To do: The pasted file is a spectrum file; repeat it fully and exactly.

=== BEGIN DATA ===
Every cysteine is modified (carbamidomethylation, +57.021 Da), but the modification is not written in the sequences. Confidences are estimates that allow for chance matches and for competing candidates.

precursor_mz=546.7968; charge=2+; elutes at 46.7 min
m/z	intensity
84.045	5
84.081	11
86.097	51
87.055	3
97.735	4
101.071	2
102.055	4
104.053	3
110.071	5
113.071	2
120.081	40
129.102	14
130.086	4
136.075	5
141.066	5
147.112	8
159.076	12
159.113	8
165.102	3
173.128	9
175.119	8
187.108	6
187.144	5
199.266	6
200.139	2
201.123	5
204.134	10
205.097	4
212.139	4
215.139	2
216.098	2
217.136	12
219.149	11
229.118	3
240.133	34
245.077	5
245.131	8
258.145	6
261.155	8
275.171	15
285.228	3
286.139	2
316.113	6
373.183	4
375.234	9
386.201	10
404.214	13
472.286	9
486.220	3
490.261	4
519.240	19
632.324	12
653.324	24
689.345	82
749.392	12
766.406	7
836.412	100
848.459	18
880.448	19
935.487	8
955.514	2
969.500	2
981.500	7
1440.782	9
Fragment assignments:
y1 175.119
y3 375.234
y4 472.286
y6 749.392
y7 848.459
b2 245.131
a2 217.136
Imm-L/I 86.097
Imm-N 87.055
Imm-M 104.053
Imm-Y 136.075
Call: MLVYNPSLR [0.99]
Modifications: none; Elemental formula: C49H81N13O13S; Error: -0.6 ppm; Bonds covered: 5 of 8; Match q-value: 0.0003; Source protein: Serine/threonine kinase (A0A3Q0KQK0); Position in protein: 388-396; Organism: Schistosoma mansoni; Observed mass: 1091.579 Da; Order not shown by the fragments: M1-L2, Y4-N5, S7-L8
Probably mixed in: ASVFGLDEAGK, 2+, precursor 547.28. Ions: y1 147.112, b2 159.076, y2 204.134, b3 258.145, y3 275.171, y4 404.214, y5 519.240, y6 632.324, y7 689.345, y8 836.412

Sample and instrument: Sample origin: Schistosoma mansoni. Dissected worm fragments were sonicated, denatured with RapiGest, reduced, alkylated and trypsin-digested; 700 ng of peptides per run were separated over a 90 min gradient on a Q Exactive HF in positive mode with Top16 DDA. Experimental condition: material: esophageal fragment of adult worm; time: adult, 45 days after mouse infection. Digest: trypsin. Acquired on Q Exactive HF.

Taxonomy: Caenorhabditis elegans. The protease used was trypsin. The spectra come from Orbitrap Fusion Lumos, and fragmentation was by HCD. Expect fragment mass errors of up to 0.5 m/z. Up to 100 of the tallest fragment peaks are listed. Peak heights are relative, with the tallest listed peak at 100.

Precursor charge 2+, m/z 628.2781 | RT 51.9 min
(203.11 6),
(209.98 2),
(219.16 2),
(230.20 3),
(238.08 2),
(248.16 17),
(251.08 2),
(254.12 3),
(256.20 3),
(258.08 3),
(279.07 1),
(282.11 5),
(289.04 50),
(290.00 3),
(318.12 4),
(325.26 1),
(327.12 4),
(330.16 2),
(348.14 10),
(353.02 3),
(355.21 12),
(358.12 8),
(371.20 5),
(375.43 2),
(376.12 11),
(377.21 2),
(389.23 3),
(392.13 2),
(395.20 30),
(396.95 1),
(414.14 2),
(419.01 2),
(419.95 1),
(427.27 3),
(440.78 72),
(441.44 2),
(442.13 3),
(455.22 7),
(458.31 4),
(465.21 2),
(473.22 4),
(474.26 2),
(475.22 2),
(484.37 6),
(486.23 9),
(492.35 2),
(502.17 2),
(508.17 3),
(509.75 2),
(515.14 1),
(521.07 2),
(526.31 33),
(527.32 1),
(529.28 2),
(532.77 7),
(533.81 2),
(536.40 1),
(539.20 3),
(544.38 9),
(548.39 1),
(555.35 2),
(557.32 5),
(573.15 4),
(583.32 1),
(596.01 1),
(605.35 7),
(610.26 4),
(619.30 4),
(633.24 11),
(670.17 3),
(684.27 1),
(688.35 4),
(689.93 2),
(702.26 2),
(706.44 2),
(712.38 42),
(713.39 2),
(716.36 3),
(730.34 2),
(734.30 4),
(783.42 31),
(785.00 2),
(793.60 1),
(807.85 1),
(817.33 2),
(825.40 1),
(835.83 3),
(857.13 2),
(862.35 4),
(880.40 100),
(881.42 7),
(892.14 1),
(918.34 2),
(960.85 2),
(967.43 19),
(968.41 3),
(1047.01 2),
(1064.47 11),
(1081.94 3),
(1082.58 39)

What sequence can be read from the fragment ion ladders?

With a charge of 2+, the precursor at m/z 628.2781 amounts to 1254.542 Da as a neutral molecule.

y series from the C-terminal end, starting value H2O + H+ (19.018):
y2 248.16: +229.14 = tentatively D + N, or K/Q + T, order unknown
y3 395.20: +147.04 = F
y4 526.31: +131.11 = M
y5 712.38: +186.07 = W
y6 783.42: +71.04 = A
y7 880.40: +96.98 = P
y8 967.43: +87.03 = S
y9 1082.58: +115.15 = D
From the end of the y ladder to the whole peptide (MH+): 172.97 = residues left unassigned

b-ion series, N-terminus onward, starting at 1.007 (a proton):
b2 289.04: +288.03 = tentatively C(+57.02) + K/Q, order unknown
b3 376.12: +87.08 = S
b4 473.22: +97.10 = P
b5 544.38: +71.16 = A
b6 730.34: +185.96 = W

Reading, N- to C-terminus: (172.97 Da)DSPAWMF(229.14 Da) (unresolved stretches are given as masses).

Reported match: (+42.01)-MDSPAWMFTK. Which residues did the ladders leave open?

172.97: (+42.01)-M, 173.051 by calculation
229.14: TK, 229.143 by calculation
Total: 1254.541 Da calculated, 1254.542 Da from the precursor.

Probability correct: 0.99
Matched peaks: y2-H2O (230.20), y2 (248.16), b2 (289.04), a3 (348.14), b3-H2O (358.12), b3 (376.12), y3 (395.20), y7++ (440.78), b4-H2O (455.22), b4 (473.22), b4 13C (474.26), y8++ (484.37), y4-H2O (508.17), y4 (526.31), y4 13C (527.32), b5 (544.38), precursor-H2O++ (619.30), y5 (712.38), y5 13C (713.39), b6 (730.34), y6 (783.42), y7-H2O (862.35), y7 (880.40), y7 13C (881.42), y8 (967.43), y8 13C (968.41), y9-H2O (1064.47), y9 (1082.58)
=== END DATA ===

Every cysteine is modified (carbamidomethylation, +57.021 Da), but the modification is not written in the sequences. Confidences are estimates that allow for chance matches and for competing candidates.

precursor_mz=546.7968; charge=2+; elutes at 46.7 min
m/z	intensity
84.045	5
84.081	11
86.097	51
87.055	3
97.735	4
101.071	2
102.055	4
104.053	3
110.071	5
113.071	2
120.081	40
129.102	14
130.086	4
136.075	5
141.066	5
147.112	8
159.076	12
159.113	8
165.102	3
173.128	9
175.119	8
187.108	6
187.144	5
199.266	6
200.139	2
201.123	5
204.134	10
205.097	4
212.139	4
215.139	2
216.098	2
217.136	12
219.149	11
229.118	3
240.133	34
245.077	5
245.131	8
258.145	6
261.155	8
275.171	15
285.228	3
286.139	2
316.113	6
373.183	4
375.234	9
386.201	10
404.214	13
472.286	9
486.220	3
490.261	4
519.240	19
632.324	12
653.324	24
689.345	82
749.392	12
766.406	7
836.412	100
848.459	18
880.448	19
935.487	8
955.514	2
969.500	2
981.500	7
1440.782	9
Fragment assignments:
y1 175.119
y3 375.234
y4 472.286
y6 749.392
y7 848.459
b2 245.131
a2 217.136
Imm-L/I 86.097
Imm-N 87.055
Imm-M 104.053
Imm-Y 136.075
Call: MLVYNPSLR [0.99]
Modifications: none; Elemental formula: C49H81N13O13S; Error: -0.6 ppm; Bonds covered: 5 of 8; Match q-value: 0.0003; Source protein: Serine/threonine kinase (A0A3Q0KQK0); Position in protein: 388-396; Organism: Schistosoma mansoni; Observed mass: 1091.579 Da; Order not shown by the fragments: M1-L2, Y4-N5, S7-L8
Probably mixed in: ASVFGLDEAGK, 2+, precursor 547.28. Ions: y1 147.112, b2 159.076, y2 204.134, b3 258.145, y3 275.171, y4 404.214, y5 519.240, y6 632.324, y7 689.345, y8 836.412

Sample and instrument: Sample origin: Schistosoma mansoni. Dissected worm fragments were sonicated, denatured with RapiGest, reduced, alkylated and trypsin-digested; 700 ng of peptides per run were separated over a 90 min gradient on a Q Exactive HF in positive mode with Top16 DDA. Experimental condition: material: esophageal fragment of adult worm; time: adult, 45 days after mouse infection. Digest: trypsin. Acquired on Q Exactive HF.

Taxonomy: Caenorhabditis elegans. The protease used was trypsin. The spectra come from Orbitrap Fusion Lumos, and fragmentation was by HCD. Expect fragment mass errors of up to 0.5 m/z. Up to 100 of the tallest fragment peaks are listed. Peak heights are relative, with the tallest listed peak at 100.

Precursor charge 2+, m/z 628.2781 | RT 51.9 min
(203.11 6),
(209.98 2),
(219.16 2),
(230.20 3),
(238.08 2),
(248.16 17),
(251.08 2),
(254.12 3),
(256.20 3),
(258.08 3),
(279.07 1),
(282.11 5),
(289.04 50),
(290.00 3),
(318.12 4),
(325.26 1),
(327.12 4),
(330.16 2),
(348.14 10),
(353.02 3),
(355.21 12),
(358.12 8),
(371.20 5),
(375.43 2),
(376.12 11),
(377.21 2),
(389.23 3),
(392.13 2),
(395.20 30),
(396.95 1),
(414.14 2),
(419.01 2),
(419.95 1),
(427.27 3),
(440.78 72),
(441.44 2),
(442.13 3),
(455.22 7),
(458.31 4),
(465.21 2),
(473.22 4),
(474.26 2),
(475.22 2),
(484.37 6),
(486.23 9),
(492.35 2),
(502.17 2),
(508.17 3),
(509.75 2),
(515.14 1),
(521.07 2),
(526.31 33),
(527.32 1),
(529.28 2),
(532.77 7),
(533.81 2),
(536.40 1),
(539.20 3),
(544.38 9),
(548.39 1),
(555.35 2),
(557.32 5),
(573.15 4),
(583.32 1),
(596.01 1),
(605.35 7),
(610.26 4),
(619.30 4),
(633.24 11),
(670.17 3),
(684.27 1),
(688.35 4),
(689.93 2),
(702.26 2),
(706.44 2),
(712.38 42),
(713.39 2),
(716.36 3),
(730.34 2),
(734.30 4),
(783.42 31),
(785.00 2),
(793.60 1),
(807.85 1),
(817.33 2),
(825.40 1),
(835.83 3),
(857.13 2),
(862.35 4),
(880.40 100),
(881.42 7),
(892.14 1),
(918.34 2),
(960.85 2),
(967.43 19),
(968.41 3),
(1047.01 2),
(1064.47 11),
(1081.94 3),
(1082.58 39)

What sequence can be read from the fragment ion ladders?

With a charge of 2+, the precursor at m/z 628.2781 amounts to 1254.542 Da as a neutral molecule.

y series from the C-terminal end, starting value H2O + H+ (19.018):
y2 248.16: +229.14 = tentatively D + N, or K/Q + T, order unknown
y3 395.20: +147.04 = F
y4 526.31: +131.11 = M
y5 712.38: +186.07 = W
y6 783.42: +71.04 = A
y7 880.40: +96.98 = P
y8 967.43: +87.03 = S
y9 1082.58: +115.15 = D
From the end of the y ladder to the whole peptide (MH+): 172.97 = residues left unassigned

b-ion series, N-terminus onward, starting at 1.007 (a proton):
b2 289.04: +288.03 = tentatively C(+57.02) + K/Q, order unknown
b3 376.12: +87.08 = S
b4 473.22: +97.10 = P
b5 544.38: +71.16 = A
b6 730.34: +185.96 = W

Reading, N- to C-terminus: (172.97 Da)DSPAWMF(229.14 Da) (unresolved stretches are given as masses).

Reported match: (+42.01)-MDSPAWMFTK. Which residues did the ladders leave open?

172.97: (+42.01)-M, 173.051 by calculation
229.14: TK, 229.143 by calculation
Total: 1254.541 Da calculated, 1254.542 Da from the precursor.

Probability correct: 0.99
Matched peaks: y2-H2O (230.20), y2 (248.16), b2 (289.04), a3 (348.14), b3-H2O (358.12), b3 (376.12), y3 (395.20), y7++ (440.78), b4-H2O (455.22), b4 (473.22), b4 13C (474.26), y8++ (484.37), y4-H2O (508.17), y4 (526.31), y4 13C (527.32), b5 (544.38), precursor-H2O++ (619.30), y5 (712.38), y5 13C (713.39), b6 (730.34), y6 (783.42), y7-H2O (862.35), y7 (880.40), y7 13C (881.42), y8 (967.43), y8 13C (968.41), y9-H2O (1064.47), y9 (1082.58)